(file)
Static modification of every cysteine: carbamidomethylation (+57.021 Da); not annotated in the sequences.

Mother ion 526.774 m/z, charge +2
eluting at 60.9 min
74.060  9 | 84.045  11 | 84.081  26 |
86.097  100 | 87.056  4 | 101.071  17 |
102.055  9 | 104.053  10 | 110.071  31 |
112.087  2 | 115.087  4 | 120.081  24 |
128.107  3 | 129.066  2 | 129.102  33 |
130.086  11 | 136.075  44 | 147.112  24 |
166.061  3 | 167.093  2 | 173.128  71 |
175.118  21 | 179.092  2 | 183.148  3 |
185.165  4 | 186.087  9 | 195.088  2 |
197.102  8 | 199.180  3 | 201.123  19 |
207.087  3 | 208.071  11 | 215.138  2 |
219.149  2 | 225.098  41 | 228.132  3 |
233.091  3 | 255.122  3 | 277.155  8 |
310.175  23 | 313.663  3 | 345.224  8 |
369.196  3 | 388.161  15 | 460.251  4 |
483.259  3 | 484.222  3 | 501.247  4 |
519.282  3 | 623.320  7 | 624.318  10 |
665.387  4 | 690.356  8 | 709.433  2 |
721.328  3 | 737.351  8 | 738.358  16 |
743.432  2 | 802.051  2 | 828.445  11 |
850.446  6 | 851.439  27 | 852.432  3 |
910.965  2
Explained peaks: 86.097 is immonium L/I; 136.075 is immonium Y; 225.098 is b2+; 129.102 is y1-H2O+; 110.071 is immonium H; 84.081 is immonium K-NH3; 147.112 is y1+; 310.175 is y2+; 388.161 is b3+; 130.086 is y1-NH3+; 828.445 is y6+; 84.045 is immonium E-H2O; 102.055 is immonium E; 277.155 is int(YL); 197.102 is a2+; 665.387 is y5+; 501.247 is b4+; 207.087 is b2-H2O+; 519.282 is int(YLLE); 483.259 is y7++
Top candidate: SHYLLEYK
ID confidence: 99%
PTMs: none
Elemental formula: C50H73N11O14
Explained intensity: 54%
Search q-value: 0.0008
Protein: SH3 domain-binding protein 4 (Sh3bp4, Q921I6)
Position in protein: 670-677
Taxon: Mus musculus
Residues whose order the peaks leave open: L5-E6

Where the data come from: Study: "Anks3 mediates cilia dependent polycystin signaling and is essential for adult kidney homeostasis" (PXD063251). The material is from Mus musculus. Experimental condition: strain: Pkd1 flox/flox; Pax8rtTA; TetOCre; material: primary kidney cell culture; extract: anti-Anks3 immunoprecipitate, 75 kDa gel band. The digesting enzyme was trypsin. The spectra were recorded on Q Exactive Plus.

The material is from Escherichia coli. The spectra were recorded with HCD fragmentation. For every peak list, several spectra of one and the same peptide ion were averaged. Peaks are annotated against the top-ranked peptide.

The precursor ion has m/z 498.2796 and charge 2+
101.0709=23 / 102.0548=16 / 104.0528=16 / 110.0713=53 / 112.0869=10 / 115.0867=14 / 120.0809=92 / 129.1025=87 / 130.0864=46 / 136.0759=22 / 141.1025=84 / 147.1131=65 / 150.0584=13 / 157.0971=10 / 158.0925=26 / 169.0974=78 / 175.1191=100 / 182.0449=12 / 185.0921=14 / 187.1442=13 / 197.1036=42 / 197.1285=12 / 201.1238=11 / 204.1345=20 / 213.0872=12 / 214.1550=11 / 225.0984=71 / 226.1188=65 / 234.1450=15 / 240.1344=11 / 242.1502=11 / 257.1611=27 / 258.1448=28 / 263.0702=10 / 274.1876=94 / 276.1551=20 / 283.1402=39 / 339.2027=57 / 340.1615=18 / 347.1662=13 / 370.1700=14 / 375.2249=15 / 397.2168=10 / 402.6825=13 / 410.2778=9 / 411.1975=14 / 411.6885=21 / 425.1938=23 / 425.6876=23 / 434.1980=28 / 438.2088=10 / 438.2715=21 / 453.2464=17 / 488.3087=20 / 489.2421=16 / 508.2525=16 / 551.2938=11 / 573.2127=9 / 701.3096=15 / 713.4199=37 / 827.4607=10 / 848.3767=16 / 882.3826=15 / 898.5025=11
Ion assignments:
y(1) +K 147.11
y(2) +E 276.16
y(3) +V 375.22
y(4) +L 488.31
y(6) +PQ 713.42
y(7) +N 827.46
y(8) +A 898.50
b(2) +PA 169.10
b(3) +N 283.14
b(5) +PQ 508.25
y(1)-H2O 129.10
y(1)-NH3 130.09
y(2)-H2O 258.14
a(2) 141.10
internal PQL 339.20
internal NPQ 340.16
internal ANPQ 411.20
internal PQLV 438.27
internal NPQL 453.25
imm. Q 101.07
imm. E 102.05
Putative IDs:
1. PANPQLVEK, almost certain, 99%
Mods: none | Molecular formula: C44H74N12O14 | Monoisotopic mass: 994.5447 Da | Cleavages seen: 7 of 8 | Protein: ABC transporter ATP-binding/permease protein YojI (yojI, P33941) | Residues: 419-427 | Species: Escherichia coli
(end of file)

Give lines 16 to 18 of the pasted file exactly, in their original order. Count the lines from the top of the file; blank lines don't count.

233.091  3 | 255.122  3 | 277.155  8 |
310.175  23 | 313.663  3 | 345.224  8 |
369.196  3 | 388.161  15 | 460.251  4 |